Brexit could well see the collapse of power-sharing and the Good Friday Agreement. Already low-level sectarian violence is a factor of everyday life in the north. There might not be a return to the troubled past but that does not mean crisis has been averted.

It is easy to forget now how much time first John Major, then Tony Blair put into securing a ceasefire and a lasting agreement. May will be too consumed with Brexit negotiations to act in a similar fashion and her Ulster Secretary, James Brokenshire, has neither the gravitas of a Douglas Hurd, the star power of a Mo Mowlam, nor the influence of a Peter Mandelson.

Moreover, the reunification question for Northern Ireland is fundamentally different from Scotland’s. An expensive divorce and a bad Brexit deal (or no deal) could hurt unionists in Scotland but equally it could be warning that separation is never easy. Ulster faces no such threat: they would be joining a country whose EU membership is secure.

So far the growing Catholic demographic has not shifted opinion, but that might change among more pro-European younger voters from all communities forced out of the EU by mainland England.

If David Cameron precipitated this chaos, his successor is doing everything possible to make matters worse

Brexiters have cited post-referendum economic instability as the dog that did not bark in the night. Unlike the great detective, they have made their pronouncements with less data to theorise. The further political uncertainty caused by IndyRef2, plus further discord in Belfast, might begin see their complacency unravel.

When Labour peers reluctantly backed down and allowed the Article 50 bill to pass without amendments, they not only demonstrated the second chamber's democratic impotence but UK's iniquitous constitutional structure that is allowing one entity to ride roughshod over others. In itself, this is a convincing argument for separation.

There is an irony here. It has been said before but it is worth repeating: it is the Conservative and Unionist Party that is doing this. May’s warm words about her affection for the union, as she stood on the doorstep of Downing Street for the first time as prime minister, must now seem cruelly hollow outside England.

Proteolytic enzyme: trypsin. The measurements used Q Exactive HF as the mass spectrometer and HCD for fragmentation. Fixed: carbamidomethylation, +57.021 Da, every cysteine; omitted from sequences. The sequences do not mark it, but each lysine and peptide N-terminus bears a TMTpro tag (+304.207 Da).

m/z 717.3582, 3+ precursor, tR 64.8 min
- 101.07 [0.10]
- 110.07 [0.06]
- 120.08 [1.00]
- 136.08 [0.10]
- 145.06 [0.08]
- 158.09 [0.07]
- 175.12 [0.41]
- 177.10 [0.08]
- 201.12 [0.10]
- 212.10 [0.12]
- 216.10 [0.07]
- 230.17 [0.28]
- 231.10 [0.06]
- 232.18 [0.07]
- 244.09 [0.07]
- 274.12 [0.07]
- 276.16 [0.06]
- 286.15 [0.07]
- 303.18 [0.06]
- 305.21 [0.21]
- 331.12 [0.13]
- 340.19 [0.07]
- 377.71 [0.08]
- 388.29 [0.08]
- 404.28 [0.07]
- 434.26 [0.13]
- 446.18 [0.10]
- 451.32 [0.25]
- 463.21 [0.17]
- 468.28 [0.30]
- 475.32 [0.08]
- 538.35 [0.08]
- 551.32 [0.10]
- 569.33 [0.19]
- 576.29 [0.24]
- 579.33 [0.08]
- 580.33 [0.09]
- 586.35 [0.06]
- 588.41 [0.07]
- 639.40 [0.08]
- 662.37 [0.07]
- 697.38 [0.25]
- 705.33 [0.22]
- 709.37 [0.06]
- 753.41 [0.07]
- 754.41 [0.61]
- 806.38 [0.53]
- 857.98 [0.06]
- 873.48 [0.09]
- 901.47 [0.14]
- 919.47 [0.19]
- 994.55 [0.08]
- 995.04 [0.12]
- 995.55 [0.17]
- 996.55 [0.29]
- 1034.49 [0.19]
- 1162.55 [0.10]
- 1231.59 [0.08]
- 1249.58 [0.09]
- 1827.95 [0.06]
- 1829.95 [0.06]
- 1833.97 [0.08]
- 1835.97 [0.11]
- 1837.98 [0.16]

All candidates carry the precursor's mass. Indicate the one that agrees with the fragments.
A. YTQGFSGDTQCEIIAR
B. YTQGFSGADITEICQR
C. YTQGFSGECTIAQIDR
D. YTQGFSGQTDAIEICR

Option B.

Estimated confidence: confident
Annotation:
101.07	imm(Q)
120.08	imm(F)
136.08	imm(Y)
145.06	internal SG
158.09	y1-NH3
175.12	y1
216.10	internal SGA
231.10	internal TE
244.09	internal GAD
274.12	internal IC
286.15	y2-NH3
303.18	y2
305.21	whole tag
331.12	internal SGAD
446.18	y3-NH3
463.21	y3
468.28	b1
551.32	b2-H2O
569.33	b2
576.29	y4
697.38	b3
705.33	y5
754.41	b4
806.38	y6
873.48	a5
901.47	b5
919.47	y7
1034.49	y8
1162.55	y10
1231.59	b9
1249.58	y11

There is an element within the Tory party whose dislike of all things European comes before their supposed desire to hold the country together. The prime minister is weakly not confronting them. If David Cameron precipitated this chaos, his successor is doing everything possible to make matters worse.

A degree of compromise might not have stopped Sturgeon or Sinn Féin but it would have ensured their pronouncements carried less weight. More worryingly, this serene, domineering attitude is not confined to right-wing politicians but can be seen in the voters they represent.

The phrase Little Englanders might have more resonance in future.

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Disclaimer is a group of writers, journalists, and artists who have been brought together by their desire to tackle serious issues with a light and humorous touch. A mixture of idealists and pragmatists, Disclaimer is socially very liberal, economically less so. The editorial stance is formed collectively, based on the shared values of the magazine. Gonzalo Viña founded Disclaimer with the help of Phil Thornton who oversees the economics coverage. Graham Kirby is the editor.